Think for a moment on the cultural issues of free in relation to how Americans value work. The idea of free tuition works in Europe because it is ingrained in the culture, not because it is free. That’s not a judgment as much as cultural observation. It could be why government-sponsored healthcare is so anathema in the US but widely accepted (and expected) in Europe; it is a cultural norm. Ultimately, culture dictates what we accept as the social contract and how we value of the concept of work ethic.

Contrast the work ethic with the free offer and more than not providing infrastructure wrap-around student support services funding for community colleges in the free tuition proposal, you have a clash of cultural values and norms. We value Pell and other grant services since they imply the work ethic; there are income requirements, standards of academic progress (SAP) and other factors that promote a strong work ethic while providing financial support for students to complete college. For the neediest students, community college is already free but in the current construct this actually supports a strong work ethic.

Conclusion

The price of free is much higher than the cost of supporting productivity. Pell is a productive way to support students and has accountability measures and income guidelines. Rather than offer free tuition would it not be better to bolster Pell, a system already working? What happens to retention when you take away the work ethic and make community college free? Since there is no cost to stay longer and little incentive to finish sooner, do we open the door to yet more abuse since tuition would be free and Pell and other grants still available?

Education should be a right of every citizen, as it should be to live safely where you choose, have access to health care and employment. However, do we really want to sacrifice the work ethic that built this country, creating a faux need since access to education is already available? Is it always dollars that keep students from college or is it the ethic of sacrifice and contribution that make our education system? Many questions that are not even being discussed, before we lose our value proposition on higher education, we should think through the true price of free.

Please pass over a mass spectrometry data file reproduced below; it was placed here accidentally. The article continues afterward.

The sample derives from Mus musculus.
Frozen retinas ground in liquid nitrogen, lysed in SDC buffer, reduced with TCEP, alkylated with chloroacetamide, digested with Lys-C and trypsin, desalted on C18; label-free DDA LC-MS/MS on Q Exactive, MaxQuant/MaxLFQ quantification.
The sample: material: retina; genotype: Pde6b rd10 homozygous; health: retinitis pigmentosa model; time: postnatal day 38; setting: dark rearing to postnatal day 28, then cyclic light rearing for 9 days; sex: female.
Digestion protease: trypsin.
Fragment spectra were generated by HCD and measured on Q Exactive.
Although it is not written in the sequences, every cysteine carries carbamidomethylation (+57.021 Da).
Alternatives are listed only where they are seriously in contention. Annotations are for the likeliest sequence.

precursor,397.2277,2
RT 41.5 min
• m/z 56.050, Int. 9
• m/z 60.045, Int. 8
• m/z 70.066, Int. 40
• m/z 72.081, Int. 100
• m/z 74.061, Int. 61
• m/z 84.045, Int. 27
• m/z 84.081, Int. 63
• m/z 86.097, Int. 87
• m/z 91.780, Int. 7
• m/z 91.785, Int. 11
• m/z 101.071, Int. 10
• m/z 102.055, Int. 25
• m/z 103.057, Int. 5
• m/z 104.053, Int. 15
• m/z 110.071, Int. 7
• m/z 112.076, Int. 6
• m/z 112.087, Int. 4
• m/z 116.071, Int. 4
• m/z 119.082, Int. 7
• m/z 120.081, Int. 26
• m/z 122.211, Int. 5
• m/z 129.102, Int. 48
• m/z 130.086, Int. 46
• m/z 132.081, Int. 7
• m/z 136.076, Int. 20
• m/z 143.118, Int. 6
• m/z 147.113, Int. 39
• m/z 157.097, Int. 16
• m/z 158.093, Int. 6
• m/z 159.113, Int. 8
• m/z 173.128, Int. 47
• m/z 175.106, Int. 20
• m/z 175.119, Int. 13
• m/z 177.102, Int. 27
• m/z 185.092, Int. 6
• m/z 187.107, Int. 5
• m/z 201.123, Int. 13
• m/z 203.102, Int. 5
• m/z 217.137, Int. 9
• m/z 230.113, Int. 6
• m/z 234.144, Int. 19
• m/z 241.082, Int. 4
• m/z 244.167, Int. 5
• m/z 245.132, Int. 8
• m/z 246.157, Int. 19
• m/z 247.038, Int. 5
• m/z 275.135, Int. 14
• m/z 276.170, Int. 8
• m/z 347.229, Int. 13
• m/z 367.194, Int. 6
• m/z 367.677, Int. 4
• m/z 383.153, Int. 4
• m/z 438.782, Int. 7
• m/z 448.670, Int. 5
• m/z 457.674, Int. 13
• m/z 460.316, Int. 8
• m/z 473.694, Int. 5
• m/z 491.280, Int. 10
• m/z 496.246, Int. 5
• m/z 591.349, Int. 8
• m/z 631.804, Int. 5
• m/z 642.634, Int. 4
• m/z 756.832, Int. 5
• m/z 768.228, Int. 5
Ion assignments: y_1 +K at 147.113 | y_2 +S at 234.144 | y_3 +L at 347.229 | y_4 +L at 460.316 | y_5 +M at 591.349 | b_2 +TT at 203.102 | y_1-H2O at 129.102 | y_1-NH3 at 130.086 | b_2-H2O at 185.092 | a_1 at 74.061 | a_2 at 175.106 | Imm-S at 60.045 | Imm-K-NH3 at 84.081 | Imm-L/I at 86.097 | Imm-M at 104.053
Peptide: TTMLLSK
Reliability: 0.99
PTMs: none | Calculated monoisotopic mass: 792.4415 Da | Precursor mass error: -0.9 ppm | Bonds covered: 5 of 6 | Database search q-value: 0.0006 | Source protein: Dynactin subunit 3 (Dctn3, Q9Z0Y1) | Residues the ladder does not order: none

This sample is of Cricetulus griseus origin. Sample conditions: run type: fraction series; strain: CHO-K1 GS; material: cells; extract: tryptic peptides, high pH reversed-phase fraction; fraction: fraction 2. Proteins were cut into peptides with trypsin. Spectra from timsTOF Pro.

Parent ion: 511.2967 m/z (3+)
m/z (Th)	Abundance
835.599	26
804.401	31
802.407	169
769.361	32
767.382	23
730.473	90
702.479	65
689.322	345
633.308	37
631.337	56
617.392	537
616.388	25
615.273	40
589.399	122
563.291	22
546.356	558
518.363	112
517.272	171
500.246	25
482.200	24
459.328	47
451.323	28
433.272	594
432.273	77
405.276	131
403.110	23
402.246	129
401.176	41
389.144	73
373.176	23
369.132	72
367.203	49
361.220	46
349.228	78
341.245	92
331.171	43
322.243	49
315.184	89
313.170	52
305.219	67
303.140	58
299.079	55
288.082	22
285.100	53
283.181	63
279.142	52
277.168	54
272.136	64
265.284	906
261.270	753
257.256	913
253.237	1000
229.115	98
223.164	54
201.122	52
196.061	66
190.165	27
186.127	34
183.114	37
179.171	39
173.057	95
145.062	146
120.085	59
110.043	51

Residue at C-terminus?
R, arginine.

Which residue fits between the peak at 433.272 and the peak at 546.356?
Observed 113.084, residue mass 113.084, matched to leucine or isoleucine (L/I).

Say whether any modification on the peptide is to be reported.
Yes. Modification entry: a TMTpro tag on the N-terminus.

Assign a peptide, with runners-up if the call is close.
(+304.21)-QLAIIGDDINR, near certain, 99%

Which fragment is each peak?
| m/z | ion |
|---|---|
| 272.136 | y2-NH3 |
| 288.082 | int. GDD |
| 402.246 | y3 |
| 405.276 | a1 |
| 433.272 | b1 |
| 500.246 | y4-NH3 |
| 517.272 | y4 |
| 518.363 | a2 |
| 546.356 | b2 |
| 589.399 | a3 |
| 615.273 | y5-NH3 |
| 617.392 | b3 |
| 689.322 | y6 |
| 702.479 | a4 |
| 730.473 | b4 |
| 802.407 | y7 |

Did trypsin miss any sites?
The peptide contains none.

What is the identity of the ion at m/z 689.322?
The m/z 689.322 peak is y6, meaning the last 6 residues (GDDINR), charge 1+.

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Readers Comments

Shawn Warren 2016/03/01 at 8:35 am

Hello Charles

“Education should be a right of every citizen,” and of course it is. But did you know that according to the American ratified International Covenant on Economic, Social and Cultural Rights (UN) so is free higher education?

But do you want a system where the “ethic of sacrifice and contribution” includes students and faculty who cannot even afford food or transportation and require social assistance just to survive? Check around, you will find plenty of evidence, both journalistic and academic, of this appalling condition in HE.

But anyway, there are two models for HE that do not rely on technological solution, increased government funding or philanthropy to solve the crisis in HE. I have presented them here on Evolllution and on my blog.

The trouble for me is getting them from concept to reality. Are you interested in helping?